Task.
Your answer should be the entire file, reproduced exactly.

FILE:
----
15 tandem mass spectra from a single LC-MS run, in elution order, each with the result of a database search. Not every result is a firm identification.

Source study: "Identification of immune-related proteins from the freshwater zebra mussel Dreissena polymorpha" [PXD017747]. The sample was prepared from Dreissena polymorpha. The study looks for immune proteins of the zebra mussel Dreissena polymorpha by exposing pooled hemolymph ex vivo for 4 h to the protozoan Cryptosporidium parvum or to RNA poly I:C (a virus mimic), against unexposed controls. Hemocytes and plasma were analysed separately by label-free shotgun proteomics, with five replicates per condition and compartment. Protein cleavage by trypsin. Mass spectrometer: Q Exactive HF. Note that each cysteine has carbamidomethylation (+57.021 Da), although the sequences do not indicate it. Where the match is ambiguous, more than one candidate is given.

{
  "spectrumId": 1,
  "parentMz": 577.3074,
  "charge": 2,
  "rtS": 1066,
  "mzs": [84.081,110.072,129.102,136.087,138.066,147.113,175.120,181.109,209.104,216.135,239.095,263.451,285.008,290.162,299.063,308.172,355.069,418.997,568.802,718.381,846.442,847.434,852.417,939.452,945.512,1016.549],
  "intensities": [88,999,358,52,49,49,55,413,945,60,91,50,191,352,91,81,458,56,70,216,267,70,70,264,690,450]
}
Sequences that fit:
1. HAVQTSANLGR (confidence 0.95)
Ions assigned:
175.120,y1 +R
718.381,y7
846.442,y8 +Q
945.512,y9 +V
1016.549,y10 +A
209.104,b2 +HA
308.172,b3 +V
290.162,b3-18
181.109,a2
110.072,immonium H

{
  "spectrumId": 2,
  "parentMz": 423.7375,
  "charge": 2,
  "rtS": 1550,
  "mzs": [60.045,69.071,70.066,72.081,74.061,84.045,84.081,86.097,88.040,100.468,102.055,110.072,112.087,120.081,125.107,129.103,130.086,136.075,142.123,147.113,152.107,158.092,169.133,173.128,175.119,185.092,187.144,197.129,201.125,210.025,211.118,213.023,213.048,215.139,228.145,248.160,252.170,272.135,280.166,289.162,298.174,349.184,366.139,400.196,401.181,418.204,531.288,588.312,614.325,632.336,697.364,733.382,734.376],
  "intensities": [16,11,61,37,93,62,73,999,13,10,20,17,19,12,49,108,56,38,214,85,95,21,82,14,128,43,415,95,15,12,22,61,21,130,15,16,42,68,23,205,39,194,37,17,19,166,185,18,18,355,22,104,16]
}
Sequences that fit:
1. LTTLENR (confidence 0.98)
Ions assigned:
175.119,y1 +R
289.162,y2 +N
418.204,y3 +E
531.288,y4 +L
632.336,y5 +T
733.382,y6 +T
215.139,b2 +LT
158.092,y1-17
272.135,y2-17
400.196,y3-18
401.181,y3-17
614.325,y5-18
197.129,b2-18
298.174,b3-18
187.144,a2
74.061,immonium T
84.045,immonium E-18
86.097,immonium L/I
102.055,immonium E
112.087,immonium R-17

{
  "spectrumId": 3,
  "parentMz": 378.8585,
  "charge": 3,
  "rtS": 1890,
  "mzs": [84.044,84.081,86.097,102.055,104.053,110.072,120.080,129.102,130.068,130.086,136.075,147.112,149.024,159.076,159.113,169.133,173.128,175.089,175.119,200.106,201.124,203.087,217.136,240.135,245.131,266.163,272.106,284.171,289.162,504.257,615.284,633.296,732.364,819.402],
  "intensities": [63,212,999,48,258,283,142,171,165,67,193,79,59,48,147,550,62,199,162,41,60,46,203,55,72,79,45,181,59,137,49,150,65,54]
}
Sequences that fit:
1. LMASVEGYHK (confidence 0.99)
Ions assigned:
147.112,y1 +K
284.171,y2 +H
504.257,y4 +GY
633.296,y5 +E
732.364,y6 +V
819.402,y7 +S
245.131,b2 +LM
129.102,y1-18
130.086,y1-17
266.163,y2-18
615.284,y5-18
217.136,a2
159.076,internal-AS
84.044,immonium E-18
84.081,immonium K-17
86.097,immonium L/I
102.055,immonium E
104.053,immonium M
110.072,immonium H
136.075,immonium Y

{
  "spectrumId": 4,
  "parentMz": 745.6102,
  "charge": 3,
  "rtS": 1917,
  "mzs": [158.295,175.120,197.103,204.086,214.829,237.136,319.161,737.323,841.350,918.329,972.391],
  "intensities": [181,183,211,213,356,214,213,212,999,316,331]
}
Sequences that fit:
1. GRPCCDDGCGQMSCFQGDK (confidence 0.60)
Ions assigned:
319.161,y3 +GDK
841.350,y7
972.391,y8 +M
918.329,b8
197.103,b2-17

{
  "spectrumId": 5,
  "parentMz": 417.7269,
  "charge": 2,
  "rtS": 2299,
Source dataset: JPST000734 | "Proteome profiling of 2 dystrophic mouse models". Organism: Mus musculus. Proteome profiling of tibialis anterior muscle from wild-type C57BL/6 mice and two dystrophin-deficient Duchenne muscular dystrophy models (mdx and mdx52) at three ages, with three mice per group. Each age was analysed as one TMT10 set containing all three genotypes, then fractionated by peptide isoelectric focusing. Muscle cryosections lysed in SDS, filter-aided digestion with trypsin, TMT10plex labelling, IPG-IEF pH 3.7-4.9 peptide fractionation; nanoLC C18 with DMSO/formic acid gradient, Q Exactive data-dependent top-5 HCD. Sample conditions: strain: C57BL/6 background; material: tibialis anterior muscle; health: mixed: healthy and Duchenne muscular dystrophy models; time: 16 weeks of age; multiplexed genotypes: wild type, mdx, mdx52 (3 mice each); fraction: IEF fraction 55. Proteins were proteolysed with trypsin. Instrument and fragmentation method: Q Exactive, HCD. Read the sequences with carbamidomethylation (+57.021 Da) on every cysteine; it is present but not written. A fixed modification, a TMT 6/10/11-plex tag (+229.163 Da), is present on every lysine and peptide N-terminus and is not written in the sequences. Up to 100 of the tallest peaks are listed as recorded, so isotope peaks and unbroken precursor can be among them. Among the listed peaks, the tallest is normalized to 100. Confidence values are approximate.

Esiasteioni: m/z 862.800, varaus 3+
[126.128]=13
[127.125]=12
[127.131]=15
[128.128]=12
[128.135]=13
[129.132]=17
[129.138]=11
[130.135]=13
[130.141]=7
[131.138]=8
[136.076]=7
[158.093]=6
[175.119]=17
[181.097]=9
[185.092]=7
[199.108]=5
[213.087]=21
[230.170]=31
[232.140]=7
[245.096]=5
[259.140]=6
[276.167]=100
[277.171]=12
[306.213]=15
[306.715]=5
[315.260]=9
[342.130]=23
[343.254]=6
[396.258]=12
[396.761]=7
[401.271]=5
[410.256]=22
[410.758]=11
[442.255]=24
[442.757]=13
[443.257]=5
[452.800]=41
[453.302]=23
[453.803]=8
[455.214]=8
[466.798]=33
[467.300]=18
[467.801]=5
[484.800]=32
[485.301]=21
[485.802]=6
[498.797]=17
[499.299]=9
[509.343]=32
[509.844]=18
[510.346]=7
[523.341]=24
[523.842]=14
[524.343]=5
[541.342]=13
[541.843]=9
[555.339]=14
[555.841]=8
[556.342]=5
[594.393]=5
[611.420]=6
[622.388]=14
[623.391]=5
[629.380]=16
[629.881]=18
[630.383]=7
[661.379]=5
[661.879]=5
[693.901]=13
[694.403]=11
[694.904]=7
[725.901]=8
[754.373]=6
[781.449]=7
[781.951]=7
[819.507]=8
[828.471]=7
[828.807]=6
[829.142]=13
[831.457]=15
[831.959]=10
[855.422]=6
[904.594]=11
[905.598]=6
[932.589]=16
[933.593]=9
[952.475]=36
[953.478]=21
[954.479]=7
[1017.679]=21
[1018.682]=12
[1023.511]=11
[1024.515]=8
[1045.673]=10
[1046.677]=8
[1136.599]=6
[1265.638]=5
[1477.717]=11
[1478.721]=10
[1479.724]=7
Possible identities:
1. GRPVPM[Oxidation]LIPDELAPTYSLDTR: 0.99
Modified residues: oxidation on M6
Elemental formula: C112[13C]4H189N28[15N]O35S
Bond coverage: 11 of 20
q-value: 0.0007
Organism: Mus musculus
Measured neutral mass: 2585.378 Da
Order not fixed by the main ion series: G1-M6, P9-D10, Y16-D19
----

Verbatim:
15 tandem mass spectra from a single LC-MS run, in elution order, each with the result of a database search. Not every result is a firm identification.

Source study: "Identification of immune-related proteins from the freshwater zebra mussel Dreissena polymorpha" [PXD017747]. The sample was prepared from Dreissena polymorpha. The study looks for immune proteins of the zebra mussel Dreissena polymorpha by exposing pooled hemolymph ex vivo for 4 h to the protozoan Cryptosporidium parvum or to RNA poly I:C (a virus mimic), against unexposed controls. Hemocytes and plasma were analysed separately by label-free shotgun proteomics, with five replicates per condition and compartment. Protein cleavage by trypsin. Mass spectrometer: Q Exactive HF. Note that each cysteine has carbamidomethylation (+57.021 Da), although the sequences do not indicate it. Where the match is ambiguous, more than one candidate is given.

{
  "spectrumId": 1,
  "parentMz": 577.3074,
  "charge": 2,
  "rtS": 1066,
  "mzs": [84.081,110.072,129.102,136.087,138.066,147.113,175.120,181.109,209.104,216.135,239.095,263.451,285.008,290.162,299.063,308.172,355.069,418.997,568.802,718.381,846.442,847.434,852.417,939.452,945.512,1016.549],
  "intensities": [88,999,358,52,49,49,55,413,945,60,91,50,191,352,91,81,458,56,70,216,267,70,70,264,690,450]
}
Sequences that fit:
1. HAVQTSANLGR (confidence 0.95)
Ions assigned:
175.120,y1 +R
718.381,y7
846.442,y8 +Q
945.512,y9 +V
1016.549,y10 +A
209.104,b2 +HA
308.172,b3 +V
290.162,b3-18
181.109,a2
110.072,immonium H

{
  "spectrumId": 2,
  "parentMz": 423.7375,
  "charge": 2,
  "rtS": 1550,
  "mzs": [60.045,69.071,70.066,72.081,74.061,84.045,84.081,86.097,88.040,100.468,102.055,110.072,112.087,120.081,125.107,129.103,130.086,136.075,142.123,147.113,152.107,158.092,169.133,173.128,175.119,185.092,187.144,197.129,201.125,210.025,211.118,213.023,213.048,215.139,228.145,248.160,252.170,272.135,280.166,289.162,298.174,349.184,366.139,400.196,401.181,418.204,531.288,588.312,614.325,632.336,697.364,733.382,734.376],
  "intensities": [16,11,61,37,93,62,73,999,13,10,20,17,19,12,49,108,56,38,214,85,95,21,82,14,128,43,415,95,15,12,22,61,21,130,15,16,42,68,23,205,39,194,37,17,19,166,185,18,18,355,22,104,16]
}
Sequences that fit:
1. LTTLENR (confidence 0.98)
Ions assigned:
175.119,y1 +R
289.162,y2 +N
418.204,y3 +E
531.288,y4 +L
632.336,y5 +T
733.382,y6 +T
215.139,b2 +LT
158.092,y1-17
272.135,y2-17
400.196,y3-18
401.181,y3-17
614.325,y5-18
197.129,b2-18
298.174,b3-18
187.144,a2
74.061,immonium T
84.045,immonium E-18
86.097,immonium L/I
102.055,immonium E
112.087,immonium R-17

{
  "spectrumId": 3,
  "parentMz": 378.8585,
  "charge": 3,
  "rtS": 1890,
  "mzs": [84.044,84.081,86.097,102.055,104.053,110.072,120.080,129.102,130.068,130.086,136.075,147.112,149.024,159.076,159.113,169.133,173.128,175.089,175.119,200.106,201.124,203.087,217.136,240.135,245.131,266.163,272.106,284.171,289.162,504.257,615.284,633.296,732.364,819.402],
  "intensities": [63,212,999,48,258,283,142,171,165,67,193,79,59,48,147,550,62,199,162,41,60,46,203,55,72,79,45,181,59,137,49,150,65,54]
}
Sequences that fit:
1. LMASVEGYHK (confidence 0.99)
Ions assigned:
147.112,y1 +K
284.171,y2 +H
504.257,y4 +GY
633.296,y5 +E
732.364,y6 +V
819.402,y7 +S
245.131,b2 +LM
129.102,y1-18
130.086,y1-17
266.163,y2-18
615.284,y5-18
217.136,a2
159.076,internal-AS
84.044,immonium E-18
84.081,immonium K-17
86.097,immonium L/I
102.055,immonium E
104.053,immonium M
110.072,immonium H
136.075,immonium Y

{
  "spectrumId": 4,
  "parentMz": 745.6102,
  "charge": 3,
  "rtS": 1917,
  "mzs": [158.295,175.120,197.103,204.086,214.829,237.136,319.161,737.323,841.350,918.329,972.391],
  "intensities": [181,183,211,213,356,214,213,212,999,316,331]
}
Sequences that fit:
1. GRPCCDDGCGQMSCFQGDK (confidence 0.60)
Ions assigned:
319.161,y3 +GDK
841.350,y7
972.391,y8 +M
918.329,b8
197.103,b2-17

{
  "spectrumId": 5,
  "parentMz": 417.7269,
  "charge": 2,
  "rtS": 2299,
Source dataset: JPST000734 | "Proteome profiling of 2 dystrophic mouse models". Organism: Mus musculus. Proteome profiling of tibialis anterior muscle from wild-type C57BL/6 mice and two dystrophin-deficient Duchenne muscular dystrophy models (mdx and mdx52) at three ages, with three mice per group. Each age was analysed as one TMT10 set containing all three genotypes, then fractionated by peptide isoelectric focusing. Muscle cryosections lysed in SDS, filter-aided digestion with trypsin, TMT10plex labelling, IPG-IEF pH 3.7-4.9 peptide fractionation; nanoLC C18 with DMSO/formic acid gradient, Q Exactive data-dependent top-5 HCD. Sample conditions: strain: C57BL/6 background; material: tibialis anterior muscle; health: mixed: healthy and Duchenne muscular dystrophy models; time: 16 weeks of age; multiplexed genotypes: wild type, mdx, mdx52 (3 mice each); fraction: IEF fraction 55. Proteins were proteolysed with trypsin. Instrument and fragmentation method: Q Exactive, HCD. Read the sequences with carbamidomethylation (+57.021 Da) on every cysteine; it is present but not written. A fixed modification, a TMT 6/10/11-plex tag (+229.163 Da), is present on every lysine and peptide N-terminus and is not written in the sequences. Up to 100 of the tallest peaks are listed as recorded, so isotope peaks and unbroken precursor can be among them. Among the listed peaks, the tallest is normalized to 100. Confidence values are approximate.

Esiasteioni: m/z 862.800, varaus 3+
[126.128]=13
[127.125]=12
[127.131]=15
[128.128]=12
[128.135]=13
[129.132]=17
[129.138]=11
[130.135]=13
[130.141]=7
[131.138]=8
[136.076]=7
[158.093]=6
[175.119]=17
[181.097]=9
[185.092]=7
[199.108]=5
[213.087]=21
[230.170]=31
[232.140]=7
[245.096]=5
[259.140]=6
[276.167]=100
[277.171]=12
[306.213]=15
[306.715]=5
[315.260]=9
[342.130]=23
[343.254]=6
[396.258]=12
[396.761]=7
[401.271]=5
[410.256]=22
[410.758]=11
[442.255]=24
[442.757]=13
[443.257]=5
[452.800]=41
[453.302]=23
[453.803]=8
[455.214]=8
[466.798]=33
[467.300]=18
[467.801]=5
[484.800]=32
[485.301]=21
[485.802]=6
[498.797]=17
[499.299]=9
[509.343]=32
[509.844]=18
[510.346]=7
[523.341]=24
[523.842]=14
[524.343]=5
[541.342]=13
[541.843]=9
[555.339]=14
[555.841]=8
[556.342]=5
[594.393]=5
[611.420]=6
[622.388]=14
[623.391]=5
[629.380]=16
[629.881]=18
[630.383]=7
[661.379]=5
[661.879]=5
[693.901]=13
[694.403]=11
[694.904]=7
[725.901]=8
[754.373]=6
[781.449]=7
[781.951]=7
[819.507]=8
[828.471]=7
[828.807]=6
[829.142]=13
[831.457]=15
[831.959]=10
[855.422]=6
[904.594]=11
[905.598]=6
[932.589]=16
[933.593]=9
[952.475]=36
[953.478]=21
[954.479]=7
[1017.679]=21
[1018.682]=12
[1023.511]=11
[1024.515]=8
[1045.673]=10
[1046.677]=8
[1136.599]=6
[1265.638]=5
[1477.717]=11
[1478.721]=10
[1479.724]=7
Possible identities:
1. GRPVPM[Oxidation]LIPDELAPTYSLDTR: 0.99
Modified residues: oxidation on M6
Elemental formula: C112[13C]4H189N28[15N]O35S
Bond coverage: 11 of 20
q-value: 0.0007
Organism: Mus musculus
Measured neutral mass: 2585.378 Da
Order not fixed by the main ion series: G1-M6, P9-D10, Y16-D19